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Office of International Education and Development
 

   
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Phone  850.599.3295
Fax  850.561.2520

Office of International Education and Development
305 North Perry-Paige
Tallahassee, Florida 32307
 
 

Health Guidelines

 Pre-Departure Preparation
 
1. Research the recommended vaccines for your host country by visiting the Center for Disease Control (CDC) website at http://www.cdc.gov/travel/

2. Schedule a medical visit (either local clinic, family physician, or student health)
          * get a physical exam to assure good health prior to traveling
          * consult your doctor regarding the recommended travel vaccines
 
Maintaining Health Abroad
 
1. Jet Lag: Minimize jet-lag by leaving home well rested; try to be packed and ready to go a day or two early so that you can rest and visit with friends and family. During the flight, drink plenty of liquids (no alcohol), eat lightly, and rest some more. Upon arrival, stay awake till a locally normal bedtime; instead of napping, take a walk and get some fresh air.

2. Nutrition: Eat nutritiously while abroad to keep up your energy, and help boost your immune system. If you have any dietary restrictions, learn how to describe them in the local language.
3. WATER: In many developing nations, or areas with poor sanitation, only the following beverages may be safe to drink: boiled water, hot beverages (such as coffee or tea) made with boiled water, canned or bottled carbonated beverages. Ice may be made from unsafe water and should be avoided. In areas where water is contaminated, travelers should not brush their teeth with tap water, but rather use bottled or boiled water.

4. Food: In rural areas and developing nations, use caution when selecting food. Foods of particular concern include salads, uncooked vegetables and fruit, un-pasteurized milk and milk products, raw meat, and shellfish. If you peel fruit yourself, it is generally safe. Food that has been cooked and is still hot is generally safe.

5. Traveller's Diarreha: Typical symptoms of travelers' diarrhea (TD) include: diarrhea, nausea, bloating, urgency, and malaise. TD usually lasts from 3 to 7 days, and is most commonly caused by contaminated food or water. Risk of TD varies by type of eating establishment - from low risk in private homes to high risk from street vendors. Sufferers of diarrhea should drink plenty of fluids, and avoid dairy products, alcohol, and caffeine.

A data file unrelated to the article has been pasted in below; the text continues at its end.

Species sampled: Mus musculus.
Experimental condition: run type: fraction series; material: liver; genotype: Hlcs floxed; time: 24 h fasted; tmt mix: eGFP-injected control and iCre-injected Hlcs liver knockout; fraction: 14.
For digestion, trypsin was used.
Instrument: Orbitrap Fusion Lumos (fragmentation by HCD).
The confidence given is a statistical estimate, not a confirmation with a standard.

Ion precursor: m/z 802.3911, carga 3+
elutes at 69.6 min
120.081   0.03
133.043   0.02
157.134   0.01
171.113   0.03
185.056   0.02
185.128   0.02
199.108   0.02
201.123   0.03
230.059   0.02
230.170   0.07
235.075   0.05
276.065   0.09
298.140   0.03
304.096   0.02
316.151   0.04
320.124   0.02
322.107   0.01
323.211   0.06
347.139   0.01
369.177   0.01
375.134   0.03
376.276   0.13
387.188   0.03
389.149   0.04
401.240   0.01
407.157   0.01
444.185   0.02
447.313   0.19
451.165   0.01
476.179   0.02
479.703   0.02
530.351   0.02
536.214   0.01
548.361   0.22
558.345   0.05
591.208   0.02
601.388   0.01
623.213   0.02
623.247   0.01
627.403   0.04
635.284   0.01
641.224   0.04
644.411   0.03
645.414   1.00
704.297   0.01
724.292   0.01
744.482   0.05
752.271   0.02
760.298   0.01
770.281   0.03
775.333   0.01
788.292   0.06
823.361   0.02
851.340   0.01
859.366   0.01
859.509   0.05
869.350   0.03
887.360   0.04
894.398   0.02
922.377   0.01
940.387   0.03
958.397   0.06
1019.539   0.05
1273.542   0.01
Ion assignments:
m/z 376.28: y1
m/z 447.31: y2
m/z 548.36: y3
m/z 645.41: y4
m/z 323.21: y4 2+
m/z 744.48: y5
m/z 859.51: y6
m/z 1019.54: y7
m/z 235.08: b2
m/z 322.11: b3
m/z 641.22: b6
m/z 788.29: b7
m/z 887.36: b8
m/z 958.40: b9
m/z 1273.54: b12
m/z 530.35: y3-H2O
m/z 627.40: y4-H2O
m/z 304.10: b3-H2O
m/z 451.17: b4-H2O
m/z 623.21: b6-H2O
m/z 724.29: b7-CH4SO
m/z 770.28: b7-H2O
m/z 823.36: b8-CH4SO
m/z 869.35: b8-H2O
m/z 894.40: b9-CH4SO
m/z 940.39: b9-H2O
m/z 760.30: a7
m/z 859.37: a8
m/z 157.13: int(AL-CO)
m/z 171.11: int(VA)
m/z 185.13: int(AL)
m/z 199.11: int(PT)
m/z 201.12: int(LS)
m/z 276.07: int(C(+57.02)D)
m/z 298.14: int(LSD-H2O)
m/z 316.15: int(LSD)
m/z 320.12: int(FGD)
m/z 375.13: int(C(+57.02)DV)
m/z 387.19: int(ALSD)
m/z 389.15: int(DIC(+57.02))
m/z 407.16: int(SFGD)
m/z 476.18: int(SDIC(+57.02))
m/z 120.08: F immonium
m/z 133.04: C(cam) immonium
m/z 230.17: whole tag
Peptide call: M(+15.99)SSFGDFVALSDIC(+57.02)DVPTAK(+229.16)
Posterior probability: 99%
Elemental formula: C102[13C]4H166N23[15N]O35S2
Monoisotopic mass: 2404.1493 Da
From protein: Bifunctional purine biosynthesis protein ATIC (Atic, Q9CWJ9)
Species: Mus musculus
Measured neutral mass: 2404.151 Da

6. Insects: If you will be traveling to tropical climates, you will most likely encounter a variety of insects. Insects, such as the mosquito, can transmit diseases such as yellow fever, malaria, dengue fever, and many others. Some precautions that you can take to avoid the insects are:
          * Limit outdoor activity from dusk till dawn.
          * Invest in a good insect repellent and use it.
          * Wear protective clothing with long sleeves and pants.
          * Sleep in well-screened areas.

7. Safe Sex: You are vulnerable to sexually transmitted diseases abroad, just like you are at home! In some nations, occurrence rates for HIV, AIDS, and other sexually transmitted diseases are higher than in the United States!
          * ALWAYS use a latex condom EVERY time you have sex!
             [It is best to avoid intimate sexual activity abroad, OIED]

8. HIV and Hepatitis B: Hepatitis B is a potentially fatal disease of the liver and is spread in the same way as HIV, through bodily fluids such as blood or semen.
          * ALWAYS use a latex condom EVERY time you have sex!
          * Never use needles or syringes used by other people
          * Never use another person's razor or toothbrush
          * Don't get tattoos or have any part of your body pierced!

9. Rabies: In many nations abroad, dogs and cats do not receive the same veterinary care and vaccinations that they do in the United States. Leave stray dogs and cats alone, as not all rabid animals behave ferociously.
 
For more detailed information consult the Health Information for International Travel: The Yellow Book published by the Center for Disease Control. An online version is available here.
 
Quoted from Study Abroad Office, University of North Carolina (2009). Maintaining Health Abroad. (compiled by Lisa Parker from Food and Water Precautions and Travelers' Diarrhea Prevention, Center for Disease Control - Traveler's Health http://www.cdc.gov/travel/, November 2002). Retrieved July 4, 2009 from http://studyabroad.unc.edu/health_abroad.cfm.